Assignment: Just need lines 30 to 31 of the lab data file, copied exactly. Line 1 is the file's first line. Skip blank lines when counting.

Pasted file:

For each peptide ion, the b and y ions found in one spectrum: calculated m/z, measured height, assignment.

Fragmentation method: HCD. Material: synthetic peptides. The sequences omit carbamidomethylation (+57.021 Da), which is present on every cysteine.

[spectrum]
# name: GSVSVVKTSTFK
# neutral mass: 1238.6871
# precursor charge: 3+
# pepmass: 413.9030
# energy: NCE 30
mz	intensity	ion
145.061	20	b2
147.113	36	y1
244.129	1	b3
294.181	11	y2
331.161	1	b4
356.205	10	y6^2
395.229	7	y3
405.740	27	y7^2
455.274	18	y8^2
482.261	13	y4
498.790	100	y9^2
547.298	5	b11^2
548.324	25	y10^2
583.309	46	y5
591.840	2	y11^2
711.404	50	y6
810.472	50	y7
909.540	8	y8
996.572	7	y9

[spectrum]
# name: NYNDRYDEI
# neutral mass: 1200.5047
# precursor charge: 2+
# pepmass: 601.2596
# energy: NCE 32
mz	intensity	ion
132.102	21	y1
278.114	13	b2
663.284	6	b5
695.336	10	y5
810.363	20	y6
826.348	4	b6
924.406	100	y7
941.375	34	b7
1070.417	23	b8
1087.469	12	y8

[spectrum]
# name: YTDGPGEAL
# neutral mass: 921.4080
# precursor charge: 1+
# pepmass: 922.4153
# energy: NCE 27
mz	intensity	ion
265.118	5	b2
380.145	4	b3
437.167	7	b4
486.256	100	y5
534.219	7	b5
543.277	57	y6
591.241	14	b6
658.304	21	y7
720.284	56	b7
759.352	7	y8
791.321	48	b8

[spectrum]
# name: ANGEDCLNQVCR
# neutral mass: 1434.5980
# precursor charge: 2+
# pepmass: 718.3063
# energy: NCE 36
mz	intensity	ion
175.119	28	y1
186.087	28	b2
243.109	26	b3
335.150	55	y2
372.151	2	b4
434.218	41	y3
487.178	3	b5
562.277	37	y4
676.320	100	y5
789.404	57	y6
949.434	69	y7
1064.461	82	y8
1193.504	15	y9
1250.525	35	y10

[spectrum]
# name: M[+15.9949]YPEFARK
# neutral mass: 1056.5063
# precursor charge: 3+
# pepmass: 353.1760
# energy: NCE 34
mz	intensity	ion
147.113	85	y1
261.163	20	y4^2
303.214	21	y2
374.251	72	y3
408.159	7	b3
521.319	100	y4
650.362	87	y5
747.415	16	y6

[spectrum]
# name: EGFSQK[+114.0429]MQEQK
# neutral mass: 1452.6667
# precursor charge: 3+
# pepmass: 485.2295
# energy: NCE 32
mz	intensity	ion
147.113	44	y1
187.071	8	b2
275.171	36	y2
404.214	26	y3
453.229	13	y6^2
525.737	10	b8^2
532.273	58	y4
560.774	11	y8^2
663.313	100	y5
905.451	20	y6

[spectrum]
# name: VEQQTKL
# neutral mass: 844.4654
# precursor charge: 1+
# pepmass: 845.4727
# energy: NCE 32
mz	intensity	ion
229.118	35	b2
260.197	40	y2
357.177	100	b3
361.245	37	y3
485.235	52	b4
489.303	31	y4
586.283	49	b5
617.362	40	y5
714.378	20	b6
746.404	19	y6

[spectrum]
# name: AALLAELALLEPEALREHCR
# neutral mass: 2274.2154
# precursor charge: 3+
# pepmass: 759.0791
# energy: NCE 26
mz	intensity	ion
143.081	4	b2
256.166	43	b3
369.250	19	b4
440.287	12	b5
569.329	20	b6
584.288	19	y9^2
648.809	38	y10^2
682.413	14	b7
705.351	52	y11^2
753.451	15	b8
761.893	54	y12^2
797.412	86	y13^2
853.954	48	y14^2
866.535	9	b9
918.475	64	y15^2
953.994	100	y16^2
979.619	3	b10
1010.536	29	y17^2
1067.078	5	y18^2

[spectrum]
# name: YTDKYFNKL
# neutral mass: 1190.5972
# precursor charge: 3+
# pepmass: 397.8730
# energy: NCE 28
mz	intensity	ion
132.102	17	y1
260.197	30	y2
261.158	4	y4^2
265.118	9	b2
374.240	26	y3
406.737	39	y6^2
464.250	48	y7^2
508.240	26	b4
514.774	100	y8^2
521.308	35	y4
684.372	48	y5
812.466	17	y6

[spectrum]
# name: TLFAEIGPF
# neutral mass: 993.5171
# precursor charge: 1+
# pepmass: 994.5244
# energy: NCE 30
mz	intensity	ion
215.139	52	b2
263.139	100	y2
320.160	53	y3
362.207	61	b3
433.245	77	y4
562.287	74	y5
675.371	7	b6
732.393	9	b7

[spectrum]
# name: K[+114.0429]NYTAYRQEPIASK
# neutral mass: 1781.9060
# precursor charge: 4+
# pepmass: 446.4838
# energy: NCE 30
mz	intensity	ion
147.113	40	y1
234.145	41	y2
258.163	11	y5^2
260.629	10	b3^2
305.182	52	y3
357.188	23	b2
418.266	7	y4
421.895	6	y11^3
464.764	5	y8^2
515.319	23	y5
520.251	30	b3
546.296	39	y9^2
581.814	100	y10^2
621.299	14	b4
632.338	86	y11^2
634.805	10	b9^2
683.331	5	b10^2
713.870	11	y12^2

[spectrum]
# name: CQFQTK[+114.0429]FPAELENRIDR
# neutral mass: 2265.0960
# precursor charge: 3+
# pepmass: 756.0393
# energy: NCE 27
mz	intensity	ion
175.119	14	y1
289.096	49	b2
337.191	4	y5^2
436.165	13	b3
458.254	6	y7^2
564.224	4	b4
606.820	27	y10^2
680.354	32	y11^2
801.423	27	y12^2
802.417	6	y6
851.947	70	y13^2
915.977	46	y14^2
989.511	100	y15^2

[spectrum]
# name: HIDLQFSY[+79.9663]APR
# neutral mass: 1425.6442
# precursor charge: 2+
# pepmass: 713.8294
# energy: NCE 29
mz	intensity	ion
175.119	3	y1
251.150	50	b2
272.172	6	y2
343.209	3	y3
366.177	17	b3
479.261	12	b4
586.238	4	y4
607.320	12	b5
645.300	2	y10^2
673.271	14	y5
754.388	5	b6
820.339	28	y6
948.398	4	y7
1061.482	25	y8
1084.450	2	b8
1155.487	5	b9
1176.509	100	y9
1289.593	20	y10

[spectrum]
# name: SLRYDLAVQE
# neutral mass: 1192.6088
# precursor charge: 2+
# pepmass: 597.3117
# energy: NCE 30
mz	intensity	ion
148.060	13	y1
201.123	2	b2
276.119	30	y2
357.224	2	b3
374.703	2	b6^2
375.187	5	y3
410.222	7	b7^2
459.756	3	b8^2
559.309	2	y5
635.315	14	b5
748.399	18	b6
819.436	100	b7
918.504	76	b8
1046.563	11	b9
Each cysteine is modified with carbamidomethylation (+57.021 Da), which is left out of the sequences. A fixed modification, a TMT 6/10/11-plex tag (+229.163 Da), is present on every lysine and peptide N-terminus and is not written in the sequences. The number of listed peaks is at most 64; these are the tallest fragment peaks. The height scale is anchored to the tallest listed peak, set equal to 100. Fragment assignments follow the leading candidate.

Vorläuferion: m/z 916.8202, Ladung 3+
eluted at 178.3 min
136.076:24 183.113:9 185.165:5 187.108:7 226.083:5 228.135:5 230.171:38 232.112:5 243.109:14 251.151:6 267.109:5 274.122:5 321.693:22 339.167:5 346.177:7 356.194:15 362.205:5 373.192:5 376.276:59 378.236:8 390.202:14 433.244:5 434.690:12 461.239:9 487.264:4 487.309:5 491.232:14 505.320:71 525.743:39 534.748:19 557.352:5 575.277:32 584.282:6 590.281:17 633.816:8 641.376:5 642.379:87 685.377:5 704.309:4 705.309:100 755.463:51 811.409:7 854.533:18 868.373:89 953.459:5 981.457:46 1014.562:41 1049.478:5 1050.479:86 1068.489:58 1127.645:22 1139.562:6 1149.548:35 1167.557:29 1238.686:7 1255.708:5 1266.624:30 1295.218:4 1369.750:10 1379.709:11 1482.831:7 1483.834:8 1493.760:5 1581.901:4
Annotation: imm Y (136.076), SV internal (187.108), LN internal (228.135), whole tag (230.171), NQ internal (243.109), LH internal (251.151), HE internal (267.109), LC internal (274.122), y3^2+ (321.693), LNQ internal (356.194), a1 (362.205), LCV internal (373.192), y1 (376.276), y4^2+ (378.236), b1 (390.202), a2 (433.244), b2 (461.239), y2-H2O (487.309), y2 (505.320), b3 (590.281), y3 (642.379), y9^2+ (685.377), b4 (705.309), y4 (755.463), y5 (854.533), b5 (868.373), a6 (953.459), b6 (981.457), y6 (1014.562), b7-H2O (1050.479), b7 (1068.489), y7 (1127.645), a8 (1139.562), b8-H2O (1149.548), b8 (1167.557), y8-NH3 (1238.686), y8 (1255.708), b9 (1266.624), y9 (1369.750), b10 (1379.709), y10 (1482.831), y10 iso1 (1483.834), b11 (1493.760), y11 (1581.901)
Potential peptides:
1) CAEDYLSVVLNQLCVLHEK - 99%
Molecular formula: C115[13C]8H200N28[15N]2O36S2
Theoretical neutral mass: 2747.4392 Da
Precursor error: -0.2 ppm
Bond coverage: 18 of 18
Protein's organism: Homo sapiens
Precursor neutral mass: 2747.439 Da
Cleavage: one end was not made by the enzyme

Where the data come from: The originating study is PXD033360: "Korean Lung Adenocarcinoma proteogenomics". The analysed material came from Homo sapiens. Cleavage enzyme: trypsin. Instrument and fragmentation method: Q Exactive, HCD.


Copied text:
# name: NYNDRYDEI
# neutral mass: 1200.5047